How small can a planet with rings be? It doesn't have to be inhabitable, but it must be a planet (not a dwarf planet).

  • $\begingroup$ What types of rings are you looking for? Something spectacular like the Saturnian ring system, or is something like the rings around 10199 Chariklo aceptable? Something in between? $\endgroup$
    – notovny
    Commented Oct 21, 2020 at 17:35
  • $\begingroup$ I don't really know. The rings should be at least visible from a decent distance, I guess. $\endgroup$
    – The_CIA
    Commented Oct 22, 2020 at 18:35

3 Answers 3


I agree with the answers posted so far (the gist being that any object which is a planet can have rings), but I also wanted to talk about real-life examples of low-mass bodies with rings:

  • Chariklo, a minor planet $\sim$230 km across, has two rings approximately 400 km in radius.
  • Chiron, another minor planet $\sim$200 km across, has a ring system about 325 km in radius.
  • Haumea, a dwarf planet $\sim$1000 km across and weighing in at $4\times10^{21}$ kg (0.07% the mass of Earth), has a ring about 2300 km in radius.
  • Rhea a moon of Saturn roughly half the mass of Haumea, was thought to have rings between 1000 and 2000 km in radius, but the observations have been disputed.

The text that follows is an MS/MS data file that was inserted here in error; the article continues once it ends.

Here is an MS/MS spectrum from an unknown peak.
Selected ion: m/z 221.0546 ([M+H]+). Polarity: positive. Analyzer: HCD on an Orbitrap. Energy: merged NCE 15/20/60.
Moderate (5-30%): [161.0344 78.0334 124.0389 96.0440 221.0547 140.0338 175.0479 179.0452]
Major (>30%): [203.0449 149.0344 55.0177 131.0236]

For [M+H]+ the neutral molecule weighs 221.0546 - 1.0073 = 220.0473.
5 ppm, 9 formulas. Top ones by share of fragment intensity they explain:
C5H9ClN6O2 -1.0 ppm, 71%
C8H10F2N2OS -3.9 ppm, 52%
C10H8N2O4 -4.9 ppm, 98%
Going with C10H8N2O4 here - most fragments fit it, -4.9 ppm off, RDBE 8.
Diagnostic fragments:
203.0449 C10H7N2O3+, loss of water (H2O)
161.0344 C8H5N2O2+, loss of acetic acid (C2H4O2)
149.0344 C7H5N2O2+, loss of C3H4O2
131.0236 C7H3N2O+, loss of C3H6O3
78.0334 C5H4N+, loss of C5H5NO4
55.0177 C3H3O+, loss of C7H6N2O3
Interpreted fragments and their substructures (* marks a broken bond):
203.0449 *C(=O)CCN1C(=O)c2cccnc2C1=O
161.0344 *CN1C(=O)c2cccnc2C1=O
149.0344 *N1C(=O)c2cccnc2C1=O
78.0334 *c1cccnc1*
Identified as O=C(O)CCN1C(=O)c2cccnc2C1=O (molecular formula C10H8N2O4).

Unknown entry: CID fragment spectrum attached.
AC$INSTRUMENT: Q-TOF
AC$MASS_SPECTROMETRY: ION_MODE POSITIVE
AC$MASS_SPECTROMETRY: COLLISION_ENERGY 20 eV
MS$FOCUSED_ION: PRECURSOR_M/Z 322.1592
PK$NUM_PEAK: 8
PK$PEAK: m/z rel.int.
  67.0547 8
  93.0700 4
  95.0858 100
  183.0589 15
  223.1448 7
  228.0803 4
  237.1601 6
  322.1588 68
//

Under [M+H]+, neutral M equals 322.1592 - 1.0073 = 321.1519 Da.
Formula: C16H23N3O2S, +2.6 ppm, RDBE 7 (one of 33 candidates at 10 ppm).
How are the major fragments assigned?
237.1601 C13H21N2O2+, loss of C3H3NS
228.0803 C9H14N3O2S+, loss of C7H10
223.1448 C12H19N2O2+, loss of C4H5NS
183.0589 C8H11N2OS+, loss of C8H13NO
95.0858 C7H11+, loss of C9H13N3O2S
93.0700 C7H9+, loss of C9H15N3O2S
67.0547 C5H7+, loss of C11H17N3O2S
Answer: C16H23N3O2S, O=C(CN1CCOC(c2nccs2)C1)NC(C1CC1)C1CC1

This strongly suggests that any body that can be considered a planet could have rings, assuming it tidally disrupts material in a close orbit near the Roche limit. It also suggests that the radius of such a a ring system would reasonably be about 3-4 times the radius of the planet, which fits in nicely with some reasonable assumptions about the Roche limit.

Certainly, it would be difficult to form a ring system because it's difficult for low-mass planets dies to capture moons or other small bodies. The giant planets in the Solar System have substantial moon and ring systems, whereas the four terrestrial planets currently sport only three moons between them. However, it's clearly not impossible.


From the definition of planet

A planet is an astronomical body orbiting a star or stellar remnant that is massive enough to be rounded by its own gravity, is not massive enough to cause thermonuclear fusion, and – acconding to the International Astronomical Union but not all planetary scientists – has cleared its neighbouring region of planetesimals.

The minimal sized body which can be classified as planet is also the minimal sized planet which can have rings.

Rings are made by small particles orbiting the body.


Any planet can have rings (If it has things that can collide or fall below Roche limit in orbit around it) but IIRC the size of the planet, and the exact composition of the rings will determine for how long. An Earth-sized planet wouldn't be able to hold on a ring system if it had one for more than a few thousand years, and the rings of Saturn should be gone in a hundred million years.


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